For what it’s worth, although it’s a little bit tricky for those not familiar with computer repair and upgrades, exchanging this drive for a 2.5-inch solid-state drive is entirely possible. Doing so should vastly improve the overall performance of the Click 2.
Passively-cooled devices just aren’t meant for graphical heavy-lifting, and so it should come as no surprise that the Click 2 suffers appreciably here. Its 3DMark 06 and 11 scores of 2088 and 264 specifically comprise the prelude, while the 3DMark Cloud Gate score of 1564 isn’t even mentionable in the same breath as that of any actively-cooled machine. Take the Microsoft Surface Pro 3 again for example, with scores of 5640, 877, and 4146 in those same benchmarks. Still, the Click 2 manages to pull off an upset when pitted against Dell’s Venue 11 Pro 5130 (3DMark 06/11: 1848/212), which experienced considerable GPU throttling in our stress testing.
Naturally, this still doesn’t bode well for gaming. To illustrate, we tested the Click 2 with BioShock Infinite, which it couldn’t even manage to run fluidly on the lowest possible settings and a resolution of only 1024x768.
|3DMark 06 Standard||2088 points|
|3DMark Vantage P Result||846 points|
|3DMark 11 Performance||264 points|
|3DMark Ice Storm Standard Score||20195 points|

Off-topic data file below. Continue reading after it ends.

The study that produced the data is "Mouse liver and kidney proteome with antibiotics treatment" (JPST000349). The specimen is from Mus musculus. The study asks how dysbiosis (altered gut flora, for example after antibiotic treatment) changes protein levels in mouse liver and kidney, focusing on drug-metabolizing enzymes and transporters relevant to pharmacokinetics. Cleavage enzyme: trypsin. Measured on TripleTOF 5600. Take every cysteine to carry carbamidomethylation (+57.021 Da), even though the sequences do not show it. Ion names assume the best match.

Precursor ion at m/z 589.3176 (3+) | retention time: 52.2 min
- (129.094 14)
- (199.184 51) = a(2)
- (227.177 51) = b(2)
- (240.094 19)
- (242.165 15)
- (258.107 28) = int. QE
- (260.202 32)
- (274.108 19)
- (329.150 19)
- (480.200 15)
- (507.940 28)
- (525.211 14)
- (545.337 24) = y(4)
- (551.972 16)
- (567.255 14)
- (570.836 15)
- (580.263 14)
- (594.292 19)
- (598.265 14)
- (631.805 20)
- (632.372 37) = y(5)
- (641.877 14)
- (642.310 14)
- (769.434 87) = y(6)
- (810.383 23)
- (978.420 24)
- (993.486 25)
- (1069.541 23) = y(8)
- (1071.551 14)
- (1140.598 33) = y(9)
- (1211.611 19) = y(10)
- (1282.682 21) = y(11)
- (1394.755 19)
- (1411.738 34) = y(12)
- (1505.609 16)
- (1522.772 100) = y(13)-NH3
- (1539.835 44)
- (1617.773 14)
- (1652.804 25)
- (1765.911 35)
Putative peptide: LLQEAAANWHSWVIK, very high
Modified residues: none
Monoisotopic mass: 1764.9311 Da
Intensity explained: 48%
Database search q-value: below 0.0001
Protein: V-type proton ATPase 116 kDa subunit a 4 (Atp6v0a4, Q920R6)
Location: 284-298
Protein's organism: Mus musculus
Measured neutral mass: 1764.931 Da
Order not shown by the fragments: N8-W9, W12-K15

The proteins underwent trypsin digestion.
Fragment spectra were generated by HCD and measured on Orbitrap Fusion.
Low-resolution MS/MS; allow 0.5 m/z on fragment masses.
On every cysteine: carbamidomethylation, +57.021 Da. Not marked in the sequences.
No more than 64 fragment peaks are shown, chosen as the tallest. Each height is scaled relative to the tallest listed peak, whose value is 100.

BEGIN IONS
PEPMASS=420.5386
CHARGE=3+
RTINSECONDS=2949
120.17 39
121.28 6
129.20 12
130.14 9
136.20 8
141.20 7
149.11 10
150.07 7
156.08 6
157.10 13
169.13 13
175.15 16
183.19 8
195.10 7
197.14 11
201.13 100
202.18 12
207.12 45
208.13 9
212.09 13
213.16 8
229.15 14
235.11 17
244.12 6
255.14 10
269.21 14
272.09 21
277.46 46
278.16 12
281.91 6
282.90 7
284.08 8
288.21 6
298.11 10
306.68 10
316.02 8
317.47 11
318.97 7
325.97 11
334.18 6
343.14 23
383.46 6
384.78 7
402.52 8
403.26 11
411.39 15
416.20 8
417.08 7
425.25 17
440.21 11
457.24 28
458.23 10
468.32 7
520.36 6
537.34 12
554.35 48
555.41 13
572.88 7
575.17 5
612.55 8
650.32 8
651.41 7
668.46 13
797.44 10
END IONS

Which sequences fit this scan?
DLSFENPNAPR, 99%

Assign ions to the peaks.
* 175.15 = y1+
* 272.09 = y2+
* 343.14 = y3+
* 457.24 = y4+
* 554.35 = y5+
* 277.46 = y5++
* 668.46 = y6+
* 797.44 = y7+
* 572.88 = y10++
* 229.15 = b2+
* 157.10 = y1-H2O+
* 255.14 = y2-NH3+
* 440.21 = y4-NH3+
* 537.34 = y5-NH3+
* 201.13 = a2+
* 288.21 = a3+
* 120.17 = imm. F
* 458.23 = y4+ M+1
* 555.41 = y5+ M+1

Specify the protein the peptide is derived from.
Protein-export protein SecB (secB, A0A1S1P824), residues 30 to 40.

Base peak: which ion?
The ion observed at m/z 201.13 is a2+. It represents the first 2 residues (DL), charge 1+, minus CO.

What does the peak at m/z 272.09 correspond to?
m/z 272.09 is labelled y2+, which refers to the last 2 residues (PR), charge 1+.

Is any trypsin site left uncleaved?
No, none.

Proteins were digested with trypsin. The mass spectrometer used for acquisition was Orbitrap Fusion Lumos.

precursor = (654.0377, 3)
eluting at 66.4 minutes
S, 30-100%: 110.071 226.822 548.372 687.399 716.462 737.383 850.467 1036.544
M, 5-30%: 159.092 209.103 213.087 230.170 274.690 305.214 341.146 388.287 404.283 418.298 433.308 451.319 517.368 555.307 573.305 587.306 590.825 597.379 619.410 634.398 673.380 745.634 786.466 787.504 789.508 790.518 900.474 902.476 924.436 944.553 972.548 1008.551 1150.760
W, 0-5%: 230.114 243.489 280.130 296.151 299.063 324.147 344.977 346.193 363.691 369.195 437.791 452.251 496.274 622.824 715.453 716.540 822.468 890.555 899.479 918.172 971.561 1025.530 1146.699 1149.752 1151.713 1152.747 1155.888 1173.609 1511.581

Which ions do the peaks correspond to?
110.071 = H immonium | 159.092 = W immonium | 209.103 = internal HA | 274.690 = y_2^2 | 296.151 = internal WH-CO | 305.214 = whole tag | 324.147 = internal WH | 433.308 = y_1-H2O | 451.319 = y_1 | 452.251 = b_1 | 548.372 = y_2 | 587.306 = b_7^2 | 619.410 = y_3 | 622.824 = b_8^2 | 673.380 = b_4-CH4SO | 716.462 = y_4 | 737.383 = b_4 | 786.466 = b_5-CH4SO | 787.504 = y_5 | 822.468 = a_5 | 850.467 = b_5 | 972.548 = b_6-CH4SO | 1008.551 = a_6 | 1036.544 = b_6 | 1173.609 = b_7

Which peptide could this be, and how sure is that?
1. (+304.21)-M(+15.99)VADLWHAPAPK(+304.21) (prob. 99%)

|3DMark Cloud Gate Standard Score||1564 points|
|BioShock Infinite (2013)||14.71||6.86||5.8||fps|
The Toshiba Click 2 is a fanless (passively-cooled) device, and as such, apart from the subtle ticks of its internal mechanical hard drive, it is a completely silent device.
Although the device does warm up notably under load, the Click 2’s aluminum rear casing does a good job of spreading and dispersing the heat, resulting in an overall high temperature just 45.4 °C in the center top of the screen of the tablet and averages of just 37 °C and 34 °C on top and bottom, respectively.
While idle, the machine keeps its cool, at just 34 °C / 33 °C (average top/bottom). The hottest point under these conditions is beneath the touchpad, which reached a slightly warm 36.2 °C during our testing.
(-) The maximum temperature on the upper side is 45.4 °C / 114 F, compared to the average of 35.3 °C / 96 F, ranging from 21.8 to 55.7 °C for the class Convertible.